A Brief History

In the 2016 NHL Entry Draft, the Chicago Blackhawks were without their first-round pick. Their first pick fell at selection 39, received from Montreal as one of the pieces for Andrew Shaw.

Going into the draft, Connor McDavid’s linemate with the Erie Otters, Alex DeBrincat, was a bit of a wild card. Some scouts were in love with his skill and his ability to score, and many mock drafts had him sneaking into the top ten. However, he did have his share of detractors. Some were concerned with his size, as he stands at a meager 5’7”. Others were worried he’d be unable to produce away from Connor McDavid and Dylan Strome. All the concerns culminated with DeBrincat falling out of the first round.

As day two of the draft got underway, I found myself hoping and praying the Erie winger would continue to fall. With each successive pick, I got more and more hopeful the perfect situation would present itself. A high skill American forward from the Midwest? That’s a prototypical Stan Bowman draft pick if ever I’ve heard of one. Eventually, the Blackhawks were on the clock, and there he was. DeBrincat was sitting right there, and sure enough, Stan scooped him right up. Blackhawks fans rejoiced. All was well in the world.

Post-Draft Success

This past season, DeBrincat returned to Erie to further his development and quest for the Memorial Cup. He put up another ridiculous season numbers-wise, winning the OHL championship as well as the award for the OHL’s most outstanding player. Just look at my guy’s hockeydb.

His skill level is certainly tantalizing, and there are definitely arguments to be made that he is one of the best players outside of the NHL right now. There is every chance that DeBrincat could step in as the Blackhawks new Artemi Panarin. It could happen as soon as the next season or two.

There is also every chance, however, that his game never truly translates to the league. Major Junior success, unfortunately, does not always guarantee NHL success. While smaller players have found more and more success in the league as the NHL has moved in a more skillful direction, it is still generally harder for them to succeed. This becomes especially true when they aren’t plus-plus skaters, which DeBrincat certainly is not. His skill with the puck is certainly remarkable, but it may be difficult for him to make the leap to the NHL. Here’s a take from ESPN prospect analyst Corey Pronman from back in March on the uncertainty of DeBrincat’s future:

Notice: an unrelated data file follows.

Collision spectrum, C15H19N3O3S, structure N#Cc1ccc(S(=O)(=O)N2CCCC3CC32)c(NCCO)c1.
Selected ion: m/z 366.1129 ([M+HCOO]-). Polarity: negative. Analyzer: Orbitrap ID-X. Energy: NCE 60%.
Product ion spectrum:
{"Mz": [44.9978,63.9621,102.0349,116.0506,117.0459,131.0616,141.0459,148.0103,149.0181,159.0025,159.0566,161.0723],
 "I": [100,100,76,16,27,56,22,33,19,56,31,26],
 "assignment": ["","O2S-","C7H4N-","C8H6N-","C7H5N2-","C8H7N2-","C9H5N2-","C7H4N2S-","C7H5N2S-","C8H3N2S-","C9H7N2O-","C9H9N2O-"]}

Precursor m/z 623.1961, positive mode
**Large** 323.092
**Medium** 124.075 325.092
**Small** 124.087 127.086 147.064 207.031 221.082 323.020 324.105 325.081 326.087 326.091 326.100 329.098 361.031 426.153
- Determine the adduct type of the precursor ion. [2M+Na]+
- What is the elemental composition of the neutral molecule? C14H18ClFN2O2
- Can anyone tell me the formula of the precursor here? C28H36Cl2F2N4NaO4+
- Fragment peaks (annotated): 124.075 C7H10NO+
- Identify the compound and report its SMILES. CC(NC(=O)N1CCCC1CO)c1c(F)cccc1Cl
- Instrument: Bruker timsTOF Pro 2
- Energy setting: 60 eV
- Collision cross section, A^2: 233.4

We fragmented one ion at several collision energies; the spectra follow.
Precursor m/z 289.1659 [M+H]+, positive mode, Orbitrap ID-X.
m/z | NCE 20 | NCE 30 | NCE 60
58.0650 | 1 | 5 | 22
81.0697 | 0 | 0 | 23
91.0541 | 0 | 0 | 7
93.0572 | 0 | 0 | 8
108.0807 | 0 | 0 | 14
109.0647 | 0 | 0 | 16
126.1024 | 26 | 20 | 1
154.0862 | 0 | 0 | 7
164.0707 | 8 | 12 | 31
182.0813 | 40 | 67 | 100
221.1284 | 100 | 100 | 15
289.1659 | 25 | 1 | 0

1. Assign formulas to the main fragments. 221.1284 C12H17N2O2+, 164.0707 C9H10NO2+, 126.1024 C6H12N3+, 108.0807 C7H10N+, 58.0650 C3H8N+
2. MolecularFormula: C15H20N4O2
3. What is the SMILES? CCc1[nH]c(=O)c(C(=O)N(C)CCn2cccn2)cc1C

There’s no denying his tantalizing talent though. Just take a look at this playmaking. (He’s the player in front of the net.)

Looking into the Future

There is quite a lot of hope that Alex DeBrincat steps into the lineup opening night and produces from the get-go. He’s been penciled into the second line of the Blackhawks forwards quite a lot this summer. I even put him there in my desired opening forward grouping. However, expectations need to be tempered. I’m as excited as anybody about this guy, and I think he has a great shot at being a significant contributor for the Hawks in the not-too-distant future. However, there is no guarantee he’s a success from day one, or a success at all this season. In fact, I think it’s more likely than not he starts the season in Rockford.

The best case scenario is DeBrincat steps right into Panarin’s shoes, producing magic with Kane on that second line that culminates in a Rookie of the Year award. Worst case is he struggles for the whole year in the AHL, and his NHL career is up in the air come year’s end. As per usual, the likely scenario is somewhere in the middle. My guess is DeBrincat starts the year in Rockford, comes up sometime around the halfway mark, and is a solid contributor down the home stretch.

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